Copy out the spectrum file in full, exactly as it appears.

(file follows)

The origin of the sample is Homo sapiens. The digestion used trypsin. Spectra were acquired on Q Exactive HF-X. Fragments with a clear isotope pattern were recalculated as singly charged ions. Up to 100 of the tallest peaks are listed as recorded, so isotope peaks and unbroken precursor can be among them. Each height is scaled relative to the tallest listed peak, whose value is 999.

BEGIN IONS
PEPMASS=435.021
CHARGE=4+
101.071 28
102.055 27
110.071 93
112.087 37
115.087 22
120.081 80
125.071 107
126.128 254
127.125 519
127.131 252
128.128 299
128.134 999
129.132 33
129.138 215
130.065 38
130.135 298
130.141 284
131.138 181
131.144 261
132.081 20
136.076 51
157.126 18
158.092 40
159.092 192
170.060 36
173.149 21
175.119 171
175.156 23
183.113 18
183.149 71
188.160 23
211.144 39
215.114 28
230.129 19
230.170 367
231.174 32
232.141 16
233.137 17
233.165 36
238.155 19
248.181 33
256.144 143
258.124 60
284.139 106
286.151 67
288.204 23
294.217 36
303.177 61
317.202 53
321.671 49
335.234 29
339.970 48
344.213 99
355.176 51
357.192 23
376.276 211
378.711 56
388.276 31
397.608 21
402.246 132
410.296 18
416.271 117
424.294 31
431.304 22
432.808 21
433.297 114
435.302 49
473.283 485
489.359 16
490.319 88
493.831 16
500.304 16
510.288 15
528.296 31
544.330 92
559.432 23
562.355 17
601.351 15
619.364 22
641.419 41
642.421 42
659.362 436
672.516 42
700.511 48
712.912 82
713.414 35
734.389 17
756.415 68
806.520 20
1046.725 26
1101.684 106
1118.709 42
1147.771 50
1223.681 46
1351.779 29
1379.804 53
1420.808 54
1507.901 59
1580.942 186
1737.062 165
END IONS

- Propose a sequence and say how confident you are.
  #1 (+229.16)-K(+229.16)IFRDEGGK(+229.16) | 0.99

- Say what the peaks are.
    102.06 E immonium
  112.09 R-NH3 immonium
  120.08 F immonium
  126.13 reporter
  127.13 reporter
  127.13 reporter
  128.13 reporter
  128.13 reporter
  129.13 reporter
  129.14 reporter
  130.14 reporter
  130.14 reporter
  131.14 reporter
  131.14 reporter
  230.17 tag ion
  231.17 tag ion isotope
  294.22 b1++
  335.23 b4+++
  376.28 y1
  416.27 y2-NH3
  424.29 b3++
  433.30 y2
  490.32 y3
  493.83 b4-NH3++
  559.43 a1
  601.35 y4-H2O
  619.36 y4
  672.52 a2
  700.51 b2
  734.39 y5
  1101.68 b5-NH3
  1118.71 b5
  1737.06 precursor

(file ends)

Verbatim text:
The origin of the sample is Homo sapiens. The digestion used trypsin. Spectra were acquired on Q Exactive HF-X. Fragments with a clear isotope pattern were recalculated as singly charged ions. Up to 100 of the tallest peaks are listed as recorded, so isotope peaks and unbroken precursor can be among them. Each height is scaled relative to the tallest listed peak, whose value is 999.

BEGIN IONS
PEPMASS=435.021
CHARGE=4+
101.071 28
102.055 27
110.071 93
112.087 37
115.087 22
120.081 80
125.071 107
126.128 254
127.125 519
127.131 252
128.128 299
128.134 999
129.132 33
129.138 215
130.065 38
130.135 298
130.141 284
131.138 181
131.144 261
132.081 20
136.076 51
157.126 18
158.092 40
159.092 192
170.060 36
173.149 21
175.119 171
175.156 23
183.113 18
183.149 71
188.160 23
211.144 39
215.114 28
230.129 19
230.170 367
231.174 32
232.141 16
233.137 17
233.165 36
238.155 19
248.181 33
256.144 143
258.124 60
284.139 106
286.151 67
288.204 23
294.217 36
303.177 61
317.202 53
321.671 49
335.234 29
339.970 48
344.213 99
355.176 51
357.192 23
376.276 211
378.711 56
388.276 31
397.608 21
402.246 132
410.296 18
416.271 117
424.294 31
431.304 22
432.808 21
433.297 114
435.302 49
473.283 485
489.359 16
490.319 88
493.831 16
500.304 16
510.288 15
528.296 31
544.330 92
559.432 23
562.355 17
601.351 15
619.364 22
641.419 41
642.421 42
659.362 436
672.516 42
700.511 48
712.912 82
713.414 35
734.389 17
756.415 68
806.520 20
1046.725 26
1101.684 106
1118.709 42
1147.771 50
1223.681 46
1351.779 29
1379.804 53
1420.808 54
1507.901 59
1580.942 186
1737.062 165
END IONS

- Propose a sequence and say how confident you are.
  #1 (+229.16)-K(+229.16)IFRDEGGK(+229.16) | 0.99

- Say what the peaks are.
    102.06 E immonium
  112.09 R-NH3 immonium
  120.08 F immonium
  126.13 reporter
  127.13 reporter
  127.13 reporter
  128.13 reporter
  128.13 reporter
  129.13 reporter
  129.14 reporter
  130.14 reporter
  130.14 reporter
  131.14 reporter
  131.14 reporter
  230.17 tag ion
  231.17 tag ion isotope
  294.22 b1++
  335.23 b4+++
  376.28 y1
  416.27 y2-NH3
  424.29 b3++
  433.30 y2
  490.32 y3
  493.83 b4-NH3++
  559.43 a1
  601.35 y4-H2O
  619.36 y4
  672.52 a2
  700.51 b2
  734.39 y5
  1101.68 b5-NH3
  1118.71 b5
  1737.06 precursor